Mishra echoed the views and highlighted that the country had a number of pension schemes with the money invested in low-yielding instruments. He said this could be opened up to something more high-yielding.
High Commissioner Dickson, in this regard, said it was important to take a policy approach to attracting foreign investment in the capital market, and that certain laws had to be adjusted. "We can help officials develop a system. The UK has expertise in this area," he said, adding that the investment environment had to be more conducive to making and repatriating profits.
Dickson also lauded the method behind achieving Bangladesh's prosperity. "I think if you look at where the economic prosperity has come from, it's been the ability to put a large number of semi- and low-skilled workers to work in large factories."
On the planned 100 new economic zones in Bangladesh, Mishra said it was a good strategy, adding that focus should be on developing small areas first and then taking it from there.
The high commissioner, however, underscored the need for diversification, saying most of Bangladesh's success came from one sector, but last year showed how vulnerable it was. Saying dealing with a small group of buyers in a small number of countries was risky, Dickson pointed out the other areas Bangladesh was doing well in.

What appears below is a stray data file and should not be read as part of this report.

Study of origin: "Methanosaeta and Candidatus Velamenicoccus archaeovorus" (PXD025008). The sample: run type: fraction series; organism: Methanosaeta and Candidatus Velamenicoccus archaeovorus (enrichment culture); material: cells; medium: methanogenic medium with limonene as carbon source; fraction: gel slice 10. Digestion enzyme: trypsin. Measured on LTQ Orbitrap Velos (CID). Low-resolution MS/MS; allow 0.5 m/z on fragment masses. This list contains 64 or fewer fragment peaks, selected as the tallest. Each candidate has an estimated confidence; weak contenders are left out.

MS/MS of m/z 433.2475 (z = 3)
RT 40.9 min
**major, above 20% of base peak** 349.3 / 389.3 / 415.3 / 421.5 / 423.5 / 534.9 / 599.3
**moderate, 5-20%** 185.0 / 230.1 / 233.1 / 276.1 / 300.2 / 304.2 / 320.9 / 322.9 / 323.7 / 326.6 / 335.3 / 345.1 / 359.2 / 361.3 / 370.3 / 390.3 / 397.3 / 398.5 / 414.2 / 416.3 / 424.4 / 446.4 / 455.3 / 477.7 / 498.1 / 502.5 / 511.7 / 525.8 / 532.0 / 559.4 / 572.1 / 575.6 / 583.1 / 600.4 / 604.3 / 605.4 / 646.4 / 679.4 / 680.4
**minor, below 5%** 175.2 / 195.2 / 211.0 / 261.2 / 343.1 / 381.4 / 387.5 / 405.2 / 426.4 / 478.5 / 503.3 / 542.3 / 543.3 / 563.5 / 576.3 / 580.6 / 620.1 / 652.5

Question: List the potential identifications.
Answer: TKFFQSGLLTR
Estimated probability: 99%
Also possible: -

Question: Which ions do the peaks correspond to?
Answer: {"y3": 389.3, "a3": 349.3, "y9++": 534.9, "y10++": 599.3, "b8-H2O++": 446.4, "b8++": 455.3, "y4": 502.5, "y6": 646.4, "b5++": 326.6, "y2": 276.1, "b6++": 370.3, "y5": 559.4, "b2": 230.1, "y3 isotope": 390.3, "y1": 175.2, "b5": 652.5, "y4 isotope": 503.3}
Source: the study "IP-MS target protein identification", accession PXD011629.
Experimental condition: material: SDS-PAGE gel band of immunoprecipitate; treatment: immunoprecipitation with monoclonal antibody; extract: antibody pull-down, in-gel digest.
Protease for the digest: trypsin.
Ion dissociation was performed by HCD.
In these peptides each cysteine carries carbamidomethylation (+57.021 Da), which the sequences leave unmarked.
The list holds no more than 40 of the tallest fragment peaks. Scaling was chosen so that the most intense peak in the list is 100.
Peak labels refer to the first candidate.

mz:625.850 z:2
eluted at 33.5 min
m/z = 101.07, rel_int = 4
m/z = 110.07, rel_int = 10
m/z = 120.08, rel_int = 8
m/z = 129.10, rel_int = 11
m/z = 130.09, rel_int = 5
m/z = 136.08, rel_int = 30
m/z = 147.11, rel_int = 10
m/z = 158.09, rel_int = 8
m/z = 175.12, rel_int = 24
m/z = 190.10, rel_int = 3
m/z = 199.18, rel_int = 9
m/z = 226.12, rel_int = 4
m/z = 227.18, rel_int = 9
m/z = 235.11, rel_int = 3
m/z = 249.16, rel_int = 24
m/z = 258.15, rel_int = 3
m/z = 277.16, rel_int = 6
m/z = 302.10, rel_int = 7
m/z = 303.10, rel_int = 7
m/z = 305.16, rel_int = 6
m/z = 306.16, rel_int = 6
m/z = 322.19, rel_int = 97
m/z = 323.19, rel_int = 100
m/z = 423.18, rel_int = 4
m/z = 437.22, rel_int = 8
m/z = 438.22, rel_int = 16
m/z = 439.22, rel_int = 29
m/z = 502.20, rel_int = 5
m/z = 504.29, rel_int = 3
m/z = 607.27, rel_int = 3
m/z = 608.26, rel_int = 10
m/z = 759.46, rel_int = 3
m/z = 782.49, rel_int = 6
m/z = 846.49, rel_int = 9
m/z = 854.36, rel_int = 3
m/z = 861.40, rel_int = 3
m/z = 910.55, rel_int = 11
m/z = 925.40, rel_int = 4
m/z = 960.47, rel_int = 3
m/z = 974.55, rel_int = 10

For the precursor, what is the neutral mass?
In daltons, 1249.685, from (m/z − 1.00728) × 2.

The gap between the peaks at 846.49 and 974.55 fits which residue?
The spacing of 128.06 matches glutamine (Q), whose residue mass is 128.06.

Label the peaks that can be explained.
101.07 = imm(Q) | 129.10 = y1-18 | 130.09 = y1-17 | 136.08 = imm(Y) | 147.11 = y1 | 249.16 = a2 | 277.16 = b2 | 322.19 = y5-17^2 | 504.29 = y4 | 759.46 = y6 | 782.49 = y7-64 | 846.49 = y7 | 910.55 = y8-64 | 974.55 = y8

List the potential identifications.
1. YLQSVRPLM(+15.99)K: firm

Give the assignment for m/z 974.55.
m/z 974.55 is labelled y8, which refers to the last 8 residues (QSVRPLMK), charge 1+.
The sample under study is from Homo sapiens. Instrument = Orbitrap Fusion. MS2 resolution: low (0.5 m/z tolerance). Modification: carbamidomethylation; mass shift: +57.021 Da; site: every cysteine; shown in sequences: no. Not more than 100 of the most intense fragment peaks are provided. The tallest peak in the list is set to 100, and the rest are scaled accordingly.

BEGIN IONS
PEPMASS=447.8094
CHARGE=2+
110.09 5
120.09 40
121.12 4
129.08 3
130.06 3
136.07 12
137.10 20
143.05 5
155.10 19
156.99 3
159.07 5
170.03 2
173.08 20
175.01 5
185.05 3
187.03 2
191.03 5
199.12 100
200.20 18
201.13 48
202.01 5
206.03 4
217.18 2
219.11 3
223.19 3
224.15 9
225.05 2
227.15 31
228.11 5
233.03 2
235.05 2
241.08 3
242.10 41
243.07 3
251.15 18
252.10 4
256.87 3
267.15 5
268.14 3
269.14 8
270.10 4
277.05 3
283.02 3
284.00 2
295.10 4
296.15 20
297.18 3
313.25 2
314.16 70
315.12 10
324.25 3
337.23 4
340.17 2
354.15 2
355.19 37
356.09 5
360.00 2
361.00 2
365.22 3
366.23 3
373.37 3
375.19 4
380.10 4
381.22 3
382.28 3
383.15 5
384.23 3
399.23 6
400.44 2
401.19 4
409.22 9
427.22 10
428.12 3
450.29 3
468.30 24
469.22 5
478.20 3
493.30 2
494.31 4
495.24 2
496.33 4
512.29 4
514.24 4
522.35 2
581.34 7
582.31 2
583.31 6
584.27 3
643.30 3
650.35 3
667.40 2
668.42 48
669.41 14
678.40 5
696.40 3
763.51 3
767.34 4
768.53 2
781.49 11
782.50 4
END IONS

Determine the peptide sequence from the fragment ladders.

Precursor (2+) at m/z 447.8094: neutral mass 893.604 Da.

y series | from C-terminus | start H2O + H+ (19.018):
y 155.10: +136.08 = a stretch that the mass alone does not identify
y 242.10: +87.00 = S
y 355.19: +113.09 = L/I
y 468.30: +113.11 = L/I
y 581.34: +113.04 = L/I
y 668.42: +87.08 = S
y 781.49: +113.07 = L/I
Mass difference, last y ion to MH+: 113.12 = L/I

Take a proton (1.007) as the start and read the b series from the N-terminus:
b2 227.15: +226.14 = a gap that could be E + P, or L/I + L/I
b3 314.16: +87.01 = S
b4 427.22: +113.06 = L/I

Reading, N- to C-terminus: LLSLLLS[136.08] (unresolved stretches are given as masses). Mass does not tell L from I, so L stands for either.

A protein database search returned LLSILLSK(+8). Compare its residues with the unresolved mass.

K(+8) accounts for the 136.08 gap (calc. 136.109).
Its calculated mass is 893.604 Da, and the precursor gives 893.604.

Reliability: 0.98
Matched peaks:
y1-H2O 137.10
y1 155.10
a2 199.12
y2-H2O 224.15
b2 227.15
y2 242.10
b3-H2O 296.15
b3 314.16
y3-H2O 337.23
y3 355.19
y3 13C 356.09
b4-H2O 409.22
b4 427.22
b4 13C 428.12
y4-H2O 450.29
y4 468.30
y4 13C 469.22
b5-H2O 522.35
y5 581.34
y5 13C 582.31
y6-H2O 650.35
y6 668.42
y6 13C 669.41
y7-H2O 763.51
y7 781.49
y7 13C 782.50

He highlighted the country's success in ceramics and pharmaceuticals, even adding that Bangladesh was now exporting bicycles.
"Manufacturing base will have to expand into new and different sectors. And what is also needed is basic infrastructure…better railways, better roads," he said.
In terms of climate change, he said the plan was to wean the world off coal, adding that Bangladesh had at least reduced the number of planned coal-fired power plants. He also identified offshore wind and hydropower as ways forward, saying Bangladesh could get 40 gigawatts from Bhutan alone. "But there has to be a regional agreement in this regard," he said.
"Globally we are putting a huge amount of effort into trying to meet the commitments that will enable the world to meet Paris Agreement requirements, which are demanding," Dickson said.
On the Rohingya issue, Dickson said it was tragic. "We are strong supporters of safe, dignified repatriation," he said.
The high commissioner said that the UK was doing everything it could to ensure repatriation, but the current situation in Myanmar – the recent coup – fomented greater insecurity in the country, which has stalled the return of the Rohingyas.
"I think the world is divided [regarding Rohingya repatriation]. It makes it difficult to put pressure on Myanmar, but we try," he said, assuring the UK was doing everything so that the Rohingya issue would not be forgotten.
The high commissioner's team also included Deputy Director for the Department for International Trade, Khalid Mustafiz Gaffar, Head of the Press Section at the high commission Francis Jacks and Senior Press Officer and Bengali Spokesperson Meher Jerin.
TBS Editor Inam Ahmed, Executive Editor Sharier Khan, Managing Editor Chowdhury Khaled Masood, along with others, were present during the high commissioner's visit and subsequent meet-and-greet.